James Roche is the Senior Regional Officer for the Angling Trust covering the North of England. He enjoys all kinds of fishing but being based in the East Midlands, the River Trent is never too far from his thoughts…
It’s been a strange winter this year. The fairly dry autumn continued into the first part of the winter, leaving rivers pretty low and clear compared to their usual winter levels. This was certainly the case for the River Trent. The usually coloured, powerful river was nowhere near its usual level for most of the autumn and into winter.
A trip to the Trent at this time of year usually sees me reach for large baits such as boilies, meat or paste, but with the river so clear I spent most of my time before Christmas using maggots. Often neglected by barbel anglers fishing the Trent, the humble “grub” is difficult to beat when the conditions are tough. A couple of pints of maggots flavoured with paprika and a bit of groundbait is all the bait you need for a day’s fishing. Targeting deeper areas, close to the bank enables you continually feed maggots through a catapult over a maggot swimfeeder to slowly build-up the swim.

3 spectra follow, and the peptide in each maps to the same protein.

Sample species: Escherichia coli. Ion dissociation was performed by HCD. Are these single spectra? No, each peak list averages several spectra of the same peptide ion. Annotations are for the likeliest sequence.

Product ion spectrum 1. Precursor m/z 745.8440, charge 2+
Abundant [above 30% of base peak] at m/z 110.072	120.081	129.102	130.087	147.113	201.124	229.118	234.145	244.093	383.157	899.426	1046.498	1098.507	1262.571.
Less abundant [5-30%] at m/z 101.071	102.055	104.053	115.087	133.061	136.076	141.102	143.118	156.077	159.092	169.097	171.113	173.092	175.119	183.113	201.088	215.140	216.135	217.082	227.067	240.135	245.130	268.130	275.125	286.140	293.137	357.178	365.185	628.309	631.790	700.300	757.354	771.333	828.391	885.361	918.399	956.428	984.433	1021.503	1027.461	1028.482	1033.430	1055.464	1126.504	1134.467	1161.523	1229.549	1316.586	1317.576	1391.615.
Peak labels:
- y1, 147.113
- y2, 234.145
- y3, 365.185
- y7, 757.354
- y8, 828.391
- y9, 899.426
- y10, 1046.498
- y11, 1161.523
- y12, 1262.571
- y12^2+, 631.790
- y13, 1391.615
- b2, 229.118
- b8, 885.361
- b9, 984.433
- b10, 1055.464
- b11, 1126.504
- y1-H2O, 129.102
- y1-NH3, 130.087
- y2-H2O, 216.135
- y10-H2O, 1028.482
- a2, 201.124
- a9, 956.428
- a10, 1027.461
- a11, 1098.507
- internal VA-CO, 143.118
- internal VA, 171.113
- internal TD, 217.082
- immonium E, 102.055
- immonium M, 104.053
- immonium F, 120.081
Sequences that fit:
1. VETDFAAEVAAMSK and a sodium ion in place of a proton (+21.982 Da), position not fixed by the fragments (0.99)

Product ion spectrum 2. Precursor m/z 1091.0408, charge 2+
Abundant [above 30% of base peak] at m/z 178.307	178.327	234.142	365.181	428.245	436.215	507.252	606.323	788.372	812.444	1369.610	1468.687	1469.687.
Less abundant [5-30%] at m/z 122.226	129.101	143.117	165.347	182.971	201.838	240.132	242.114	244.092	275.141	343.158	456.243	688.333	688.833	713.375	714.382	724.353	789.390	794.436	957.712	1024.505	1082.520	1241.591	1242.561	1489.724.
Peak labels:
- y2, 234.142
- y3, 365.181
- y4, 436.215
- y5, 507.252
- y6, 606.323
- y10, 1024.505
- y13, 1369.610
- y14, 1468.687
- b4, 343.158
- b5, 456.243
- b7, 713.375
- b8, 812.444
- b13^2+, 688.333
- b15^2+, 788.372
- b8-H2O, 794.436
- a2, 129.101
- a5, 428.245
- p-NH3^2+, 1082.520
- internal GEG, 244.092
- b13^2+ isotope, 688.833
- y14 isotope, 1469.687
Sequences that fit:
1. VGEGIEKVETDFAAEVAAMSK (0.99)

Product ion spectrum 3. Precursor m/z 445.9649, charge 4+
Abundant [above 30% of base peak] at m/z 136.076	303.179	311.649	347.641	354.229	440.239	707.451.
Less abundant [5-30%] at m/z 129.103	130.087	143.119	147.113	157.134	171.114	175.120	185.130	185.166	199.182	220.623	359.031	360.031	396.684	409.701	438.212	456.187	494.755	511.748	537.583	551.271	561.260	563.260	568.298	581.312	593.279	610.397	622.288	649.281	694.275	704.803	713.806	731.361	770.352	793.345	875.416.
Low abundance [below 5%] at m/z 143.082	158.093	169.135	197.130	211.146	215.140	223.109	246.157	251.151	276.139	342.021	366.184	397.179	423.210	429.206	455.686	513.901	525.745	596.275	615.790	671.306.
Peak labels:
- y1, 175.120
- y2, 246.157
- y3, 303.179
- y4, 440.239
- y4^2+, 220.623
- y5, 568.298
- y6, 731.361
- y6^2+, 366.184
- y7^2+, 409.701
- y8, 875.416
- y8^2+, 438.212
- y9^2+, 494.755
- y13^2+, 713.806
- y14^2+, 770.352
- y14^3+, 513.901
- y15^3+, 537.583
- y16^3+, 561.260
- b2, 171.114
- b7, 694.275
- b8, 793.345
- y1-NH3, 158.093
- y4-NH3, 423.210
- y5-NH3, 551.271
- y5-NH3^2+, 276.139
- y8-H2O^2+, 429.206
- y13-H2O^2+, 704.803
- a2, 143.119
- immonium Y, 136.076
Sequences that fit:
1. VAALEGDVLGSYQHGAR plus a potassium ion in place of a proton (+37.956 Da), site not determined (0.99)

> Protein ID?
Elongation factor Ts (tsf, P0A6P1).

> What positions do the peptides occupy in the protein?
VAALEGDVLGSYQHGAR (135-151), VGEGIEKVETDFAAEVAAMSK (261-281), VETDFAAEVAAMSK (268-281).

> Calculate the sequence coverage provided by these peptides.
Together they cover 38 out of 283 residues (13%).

Despite maggots being associated with catching smaller species, I have only been bothered by one small perch this winter. However, I’ve had no trouble catching plenty of chub and barbel. Four maggots on a size 14 hook seem to provide the perfect balance for targeting the better fish.
Don’t get me wrong, there have been sessions when I have used boilies and paste and caught my best fish of the year at 14lb 2oz, but when it’s low and clear maggots will always be my first choice!
It’s amazing to think that fishing of this quality is available to anyone. Collingham Angling Association, Newark & District Piscatorial Society, Nottingham Anglers Association & Nottingham Federation of Anglers all offer day tickets on their stretches. There has never been a better time to get out there and catch yourself a big Trent barbel!
You can contact James about free fishing events that he runs which are funded by the Environment Agency, and funding for clubs and fisheries.
You’ve still got time to #GetOutThere and #GetFishing on rivers before the start of the close season from midnight on March 14th.
More end of the river season blogs:
Perchfection! The lure of a new challenge… by Dean Asplin
Days of Dace… and other things! My winter on the river by Rob Hughes
Explosion Heats Up the Tees! Winning at Angling Participation by Dave Munt